Jane Birch is the author of Discovering the Word of Wisdom: Surprising Insights from a Whole Food, Plant-based Perspective (2013). She graduated from Brigham Young University with a Bachelors in History and a PhD in Instructional Science. She currently serves as Assistant Director for Faculty Development at the BYU Faculty Center. Her accomplishments include creating BYU’s premiere faculty development program for new faculty, which she directed for 15 years. Her current work includes assisting BYU faculty in combining religious faith with academic discipline. Her academic publications and presentations cover a variety of topics, primarily related to faculty development. She is the author of an article in The Interpreter entitled: Questioning the Comma in Verse 13 of the Word of Wisdom.
Questions asked in the podcast interview:
Your current work at BYU is on combining religious faith with academic discipline and research. It seems that this effort is one of the challenges that many people face in this internet world, and a world where secular institutions have been given the highest praise for their work in many fields. Teaching faithful academics is an almost lost art. What are some of the hurdles that hinder developing faith and academic knowledge at the same time?
You spend time writing on instructional sciences, personal and professional development, especially within institutions of higher learning, what prompted you to say, I need to write about the word of wisdom?
Before we begin a discussion on the topic of your article, we should probably set down the text of Verse 13 in doctrine and Covenants section 89 otherwise referred to as the Word of Wisdom. So, let me take a moment to read that verse for reference, for the people driving in their cars who can’t open to the verse. “And it is pleasing unto me that they should not be used, only in times of winter, or of cold, or famine.” You have ventured to discuss what might seem like the most petty thing to quibble about in grammar, a comma. In this verse, what is the great comma at the heart of the controversy?
There are other comma’s in this section, why is this comma different?
English language has its limitations in conveying a message perfectly. Have you looked to the interpretations given in other languages to see if there is any additional light that is shed on this verse?
Throughout the article you refer to the “errant comma theory.” Will you explain what that is for those that are unfamiliar.
You give several quotes from leaders in the early church, observations that might have been a simple description of what was happening, but have become a way for us to interpret, at least initial implications of this verse to the people in the first 100 years of Church operation. Perhaps you could give a few of those quotes as an example of their application to your article?
From the early era’s of recorded mortality, we have stories of ritual animal sacrifice. Mosaic law indicated that these sacrifices included ritual consumption of the meat. Kosher tradition includes certain meats that are considered clean. Jesus Christ has been recorded as feeding 5000 people with fish. Following his resurrection, Jesus Christ fed the apostles some fish. In fact, there are few indications that Jesus Christ ever spoke out against the consumption of animal products, perhaps the only instance is to end the life of an animal where there is no need, or if there is food that would go wasted as a result. However, I also recognize that there is equally no evidence condemning vegetarianism, only perhaps the advocacy of vegetarianism by way of commandment as found in D&C 49 18-21 which reads:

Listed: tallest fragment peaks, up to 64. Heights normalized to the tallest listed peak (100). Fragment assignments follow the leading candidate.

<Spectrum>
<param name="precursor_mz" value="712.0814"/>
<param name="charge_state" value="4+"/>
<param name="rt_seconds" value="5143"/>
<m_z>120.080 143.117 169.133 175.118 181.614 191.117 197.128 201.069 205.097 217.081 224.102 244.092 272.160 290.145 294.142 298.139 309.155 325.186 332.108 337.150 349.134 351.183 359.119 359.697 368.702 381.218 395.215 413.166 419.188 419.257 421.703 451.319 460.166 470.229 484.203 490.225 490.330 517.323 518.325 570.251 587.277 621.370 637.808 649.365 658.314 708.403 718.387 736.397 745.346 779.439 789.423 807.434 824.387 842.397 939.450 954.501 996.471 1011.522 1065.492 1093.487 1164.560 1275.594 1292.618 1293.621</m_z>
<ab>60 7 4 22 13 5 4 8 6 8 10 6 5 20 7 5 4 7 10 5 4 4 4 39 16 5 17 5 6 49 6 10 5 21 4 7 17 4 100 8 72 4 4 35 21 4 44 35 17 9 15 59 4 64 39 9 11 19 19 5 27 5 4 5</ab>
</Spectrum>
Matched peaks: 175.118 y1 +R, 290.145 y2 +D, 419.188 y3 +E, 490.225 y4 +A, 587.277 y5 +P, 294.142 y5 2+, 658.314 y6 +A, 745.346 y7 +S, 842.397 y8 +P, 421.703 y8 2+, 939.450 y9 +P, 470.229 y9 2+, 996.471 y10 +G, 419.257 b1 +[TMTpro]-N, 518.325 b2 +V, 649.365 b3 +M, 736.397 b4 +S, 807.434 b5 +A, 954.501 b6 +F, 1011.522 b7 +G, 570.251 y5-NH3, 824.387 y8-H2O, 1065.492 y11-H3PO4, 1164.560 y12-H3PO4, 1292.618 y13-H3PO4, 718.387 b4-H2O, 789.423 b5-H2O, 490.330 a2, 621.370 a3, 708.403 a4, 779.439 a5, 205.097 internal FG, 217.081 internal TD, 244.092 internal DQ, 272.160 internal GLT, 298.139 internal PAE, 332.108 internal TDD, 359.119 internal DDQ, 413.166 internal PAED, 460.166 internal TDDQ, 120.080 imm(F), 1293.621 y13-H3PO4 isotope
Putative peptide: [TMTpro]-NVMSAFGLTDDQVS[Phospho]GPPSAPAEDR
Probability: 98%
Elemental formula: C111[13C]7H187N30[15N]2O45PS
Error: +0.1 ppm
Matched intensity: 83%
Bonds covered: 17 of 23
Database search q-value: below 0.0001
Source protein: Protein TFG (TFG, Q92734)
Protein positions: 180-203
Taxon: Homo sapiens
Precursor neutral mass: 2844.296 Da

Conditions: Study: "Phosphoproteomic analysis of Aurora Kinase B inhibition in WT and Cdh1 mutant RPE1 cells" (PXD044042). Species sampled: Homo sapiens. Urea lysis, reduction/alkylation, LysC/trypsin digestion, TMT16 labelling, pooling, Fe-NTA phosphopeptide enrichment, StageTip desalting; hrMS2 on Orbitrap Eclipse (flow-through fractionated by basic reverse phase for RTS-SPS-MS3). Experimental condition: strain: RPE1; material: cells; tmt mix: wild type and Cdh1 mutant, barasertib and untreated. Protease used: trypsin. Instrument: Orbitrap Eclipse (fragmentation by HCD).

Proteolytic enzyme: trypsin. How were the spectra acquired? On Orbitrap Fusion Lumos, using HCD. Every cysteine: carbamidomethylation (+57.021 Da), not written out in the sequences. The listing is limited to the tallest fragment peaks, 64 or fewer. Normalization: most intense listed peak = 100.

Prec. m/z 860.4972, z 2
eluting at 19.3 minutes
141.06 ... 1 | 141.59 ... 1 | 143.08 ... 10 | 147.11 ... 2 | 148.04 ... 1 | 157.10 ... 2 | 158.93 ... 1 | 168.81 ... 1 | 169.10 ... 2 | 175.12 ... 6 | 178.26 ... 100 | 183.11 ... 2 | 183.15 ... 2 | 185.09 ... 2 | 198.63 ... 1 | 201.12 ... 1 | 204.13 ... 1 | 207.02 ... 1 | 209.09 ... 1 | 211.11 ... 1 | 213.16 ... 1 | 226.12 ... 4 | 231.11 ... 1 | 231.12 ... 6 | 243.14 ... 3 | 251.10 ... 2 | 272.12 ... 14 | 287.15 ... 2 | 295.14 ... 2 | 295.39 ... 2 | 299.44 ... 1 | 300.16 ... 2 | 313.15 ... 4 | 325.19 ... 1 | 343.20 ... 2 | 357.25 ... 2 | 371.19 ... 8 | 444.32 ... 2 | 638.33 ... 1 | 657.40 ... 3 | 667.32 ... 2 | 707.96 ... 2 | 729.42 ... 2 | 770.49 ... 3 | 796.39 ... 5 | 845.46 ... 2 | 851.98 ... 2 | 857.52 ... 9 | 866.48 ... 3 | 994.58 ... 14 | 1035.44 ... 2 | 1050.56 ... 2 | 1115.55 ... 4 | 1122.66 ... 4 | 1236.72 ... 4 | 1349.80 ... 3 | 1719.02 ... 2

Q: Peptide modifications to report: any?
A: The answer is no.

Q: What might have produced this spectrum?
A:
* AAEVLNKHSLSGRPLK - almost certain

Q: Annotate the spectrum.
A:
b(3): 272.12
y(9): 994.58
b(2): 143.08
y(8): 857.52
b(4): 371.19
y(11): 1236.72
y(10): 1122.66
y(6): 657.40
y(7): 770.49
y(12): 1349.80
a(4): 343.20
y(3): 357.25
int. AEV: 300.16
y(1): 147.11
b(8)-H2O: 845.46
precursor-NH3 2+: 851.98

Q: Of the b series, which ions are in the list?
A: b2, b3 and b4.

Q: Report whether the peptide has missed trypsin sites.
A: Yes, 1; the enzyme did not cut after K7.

18 And whoso forbiddeth to abstain from meats, that man should not eat the same, is not ordained of God;
19 For, behold, the beasts of the field and the fowls of the air, and that which cometh of the earth, is ordained for the use of man for food and for raiment, and that he might have in abundance.
20 But it is not given that one man should possess that which is above another, wherefore the world lieth in sin.
21 And wo be unto man that sheddeth blood or that wasteth flesh and hath no need.
Some will argue that church operation can serve as an interpretation of scripture. The church has extensive operations in beef farming, as well as other meats. In light of all these sources, and with your interest and study of the word of wisdom, I am interested in hearing you reconcile all this information with your efforts in light of your vegetarianism.
Herein lies the challenges of the Word of Wisdom. While some may see this section as pretty clear, you come along and say, a simple interpretation of a comma can give space for multiple interpretations that can find a place within its text.
Jane Birch is the author of Discovering the Word of Wisdom: Surprising Insights from a Whole Food, Plant-based Perspective (2013) and an article in The Interpreter entitled: Questioning the Comma in Verse 13 of the Word of Wisdom.